Whether you’re cooking on a gas, electric, or induction stovetop, it’s important to make sure that your cookware is compatible. Because induction stovetops work by creating heat directly in your pan through an electromagnetic current, only certain types of cookware will be induction compatible—luckily, Carbon Steel is one of them. Here’s what you need to know when using Carbon Steel (or any type of cookware) on an induction stove.
Induction stoves generate heat through the use of an electromagnetic current that conducts with the materials in the pan being used. This creates heat directly in the pan, which in turn results in a very efficient and quick preheat. Since induction does not rely on thermal conduction like a traditional electric stove, it is much more energy efficient and allows for maximum heat retention.
That being said, to create an electromagnetic current, you need to have pans with enough ferromagnetic materials (or materials that are highly magnetic) in their composition so that the current can be generated. Metals like iron, nickel, and cobalt are all ferromagnetic and can therefore work on induction.
Made In Carbon Steel pans are made from sheets of 99% Iron and 1% Carbon, and are heat safe to 1200F. Since all of our Carbon Steel cookware consists of this same percentage of iron and carbon, every single piece is induction compatible.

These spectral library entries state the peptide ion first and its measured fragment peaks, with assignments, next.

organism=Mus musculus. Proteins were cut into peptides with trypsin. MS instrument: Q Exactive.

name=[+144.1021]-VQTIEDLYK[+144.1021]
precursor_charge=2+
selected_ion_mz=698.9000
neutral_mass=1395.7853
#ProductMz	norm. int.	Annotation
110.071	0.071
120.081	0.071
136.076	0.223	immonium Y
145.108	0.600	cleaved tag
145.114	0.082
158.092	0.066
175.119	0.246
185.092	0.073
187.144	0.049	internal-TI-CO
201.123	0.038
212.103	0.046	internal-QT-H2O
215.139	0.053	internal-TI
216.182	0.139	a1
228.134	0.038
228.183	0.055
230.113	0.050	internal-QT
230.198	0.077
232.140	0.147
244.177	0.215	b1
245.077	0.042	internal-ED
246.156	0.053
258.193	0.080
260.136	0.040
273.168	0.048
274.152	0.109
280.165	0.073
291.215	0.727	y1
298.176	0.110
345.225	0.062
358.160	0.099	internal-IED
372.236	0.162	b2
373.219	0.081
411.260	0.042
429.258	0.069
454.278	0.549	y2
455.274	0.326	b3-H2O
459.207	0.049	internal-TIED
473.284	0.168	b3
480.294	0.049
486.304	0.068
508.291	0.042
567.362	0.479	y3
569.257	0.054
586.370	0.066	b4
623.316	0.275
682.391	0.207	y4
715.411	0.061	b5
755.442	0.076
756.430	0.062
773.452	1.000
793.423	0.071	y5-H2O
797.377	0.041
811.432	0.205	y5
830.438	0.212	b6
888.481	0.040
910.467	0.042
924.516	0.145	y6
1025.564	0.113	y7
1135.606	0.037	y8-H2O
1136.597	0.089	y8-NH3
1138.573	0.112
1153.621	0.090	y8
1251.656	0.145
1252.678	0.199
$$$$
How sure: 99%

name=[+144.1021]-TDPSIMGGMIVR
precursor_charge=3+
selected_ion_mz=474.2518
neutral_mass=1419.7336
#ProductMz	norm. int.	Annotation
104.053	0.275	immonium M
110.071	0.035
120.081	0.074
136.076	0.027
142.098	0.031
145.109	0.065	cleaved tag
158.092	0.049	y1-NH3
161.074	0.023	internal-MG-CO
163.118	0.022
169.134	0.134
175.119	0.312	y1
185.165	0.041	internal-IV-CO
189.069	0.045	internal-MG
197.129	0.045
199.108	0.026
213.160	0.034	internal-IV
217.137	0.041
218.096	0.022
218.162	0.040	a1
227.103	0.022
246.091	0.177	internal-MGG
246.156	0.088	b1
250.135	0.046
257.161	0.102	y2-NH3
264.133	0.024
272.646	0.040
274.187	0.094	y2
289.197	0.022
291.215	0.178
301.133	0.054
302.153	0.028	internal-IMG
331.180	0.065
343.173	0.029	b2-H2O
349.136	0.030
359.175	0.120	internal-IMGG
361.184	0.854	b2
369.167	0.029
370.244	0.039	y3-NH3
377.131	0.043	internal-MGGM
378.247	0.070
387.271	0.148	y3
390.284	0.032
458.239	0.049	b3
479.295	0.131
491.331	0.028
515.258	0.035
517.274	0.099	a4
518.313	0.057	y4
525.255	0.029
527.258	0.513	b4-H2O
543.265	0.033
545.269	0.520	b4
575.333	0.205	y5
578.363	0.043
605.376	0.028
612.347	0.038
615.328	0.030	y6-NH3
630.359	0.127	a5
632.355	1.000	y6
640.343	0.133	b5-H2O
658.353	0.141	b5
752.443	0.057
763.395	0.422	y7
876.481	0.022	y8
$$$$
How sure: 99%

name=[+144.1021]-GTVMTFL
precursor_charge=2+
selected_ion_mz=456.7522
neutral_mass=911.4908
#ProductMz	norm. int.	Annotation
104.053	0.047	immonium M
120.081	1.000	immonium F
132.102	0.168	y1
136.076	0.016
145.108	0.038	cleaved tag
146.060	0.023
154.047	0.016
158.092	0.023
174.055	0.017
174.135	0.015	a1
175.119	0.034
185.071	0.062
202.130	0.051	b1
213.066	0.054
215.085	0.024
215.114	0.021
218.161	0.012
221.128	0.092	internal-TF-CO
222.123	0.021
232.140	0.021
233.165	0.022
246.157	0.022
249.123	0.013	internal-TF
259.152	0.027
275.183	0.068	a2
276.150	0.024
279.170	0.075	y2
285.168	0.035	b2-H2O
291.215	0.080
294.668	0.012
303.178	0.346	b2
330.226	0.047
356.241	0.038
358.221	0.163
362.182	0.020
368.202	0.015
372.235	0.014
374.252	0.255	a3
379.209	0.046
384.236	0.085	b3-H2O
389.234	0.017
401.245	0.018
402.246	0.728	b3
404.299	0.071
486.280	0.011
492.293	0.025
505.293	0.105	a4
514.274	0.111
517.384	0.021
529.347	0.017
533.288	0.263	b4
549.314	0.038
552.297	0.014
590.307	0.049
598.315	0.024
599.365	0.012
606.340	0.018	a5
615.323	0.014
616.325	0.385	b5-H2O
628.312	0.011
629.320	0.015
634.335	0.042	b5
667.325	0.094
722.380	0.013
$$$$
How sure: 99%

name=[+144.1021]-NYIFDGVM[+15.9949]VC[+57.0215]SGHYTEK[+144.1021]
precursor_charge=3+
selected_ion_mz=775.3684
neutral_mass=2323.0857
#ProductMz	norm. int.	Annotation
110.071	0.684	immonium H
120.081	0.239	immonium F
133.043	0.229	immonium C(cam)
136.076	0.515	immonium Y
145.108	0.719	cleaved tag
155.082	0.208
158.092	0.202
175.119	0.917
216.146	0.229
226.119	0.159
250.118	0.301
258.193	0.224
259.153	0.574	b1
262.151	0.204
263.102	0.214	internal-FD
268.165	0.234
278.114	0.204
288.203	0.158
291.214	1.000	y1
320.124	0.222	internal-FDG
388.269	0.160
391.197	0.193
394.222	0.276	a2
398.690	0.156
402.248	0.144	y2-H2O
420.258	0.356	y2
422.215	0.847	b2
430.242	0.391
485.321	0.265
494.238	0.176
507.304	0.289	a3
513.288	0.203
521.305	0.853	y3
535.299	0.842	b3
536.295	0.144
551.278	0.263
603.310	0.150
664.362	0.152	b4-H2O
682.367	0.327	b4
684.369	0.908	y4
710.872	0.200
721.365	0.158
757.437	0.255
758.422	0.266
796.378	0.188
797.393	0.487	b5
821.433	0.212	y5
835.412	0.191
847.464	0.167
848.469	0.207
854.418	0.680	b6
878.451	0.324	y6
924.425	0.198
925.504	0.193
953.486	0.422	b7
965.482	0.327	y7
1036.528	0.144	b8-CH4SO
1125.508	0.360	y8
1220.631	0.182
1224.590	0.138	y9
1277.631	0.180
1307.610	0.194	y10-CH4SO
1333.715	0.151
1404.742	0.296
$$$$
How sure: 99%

Even though Carbon Steel has incredible heat retention, we don’t recommend turning your stovetop up to max heat—especially if you’re using an induction stove. Induction is highly efficient and heats quickly, sending its current at maximum strength and speed to get to your desired cooking temperature as fast as possible. While this is great for preheating your pan quickly, it can cause thermal shock to your pan if used at too high a temperature.
Carbon Steel is quite thin and somewhat malleable. While it's quite durable, warping is possible if the pan changes temperature too quickly. To mitigate this, we advise starting your pan on a lower heat, and working your way up gradually. This is going to be best practice for most cookware, but for Carbon Steel pans especially. You can absolutely use high heat on your Carbon Steel pan, just give it a few moments to get there.
Many types of Cookware are induction-compatible, including both our Stainless Clad and Non Stick lines. If you own an induction cooktop, it’s important to do your research when shopping for new cookware—luckily, most manufacturers will label their cookware as either “Induction Compatible” or “Not Induction Compatible”.
Any material that doesn’t have high amounts of ferromagnetic materials won’t do well on induction stovetops. Copper cookware, solid aluminum, aluminum clad, glass, ceramic and even some stainless steel products will not work on induction as they won’t have enough ferromagnetic (if any) materials to connect to the electromagnetic current. To get use of that induction stove, you are going to want Stainless Clad, Cast Iron, or Carbon Steel pans.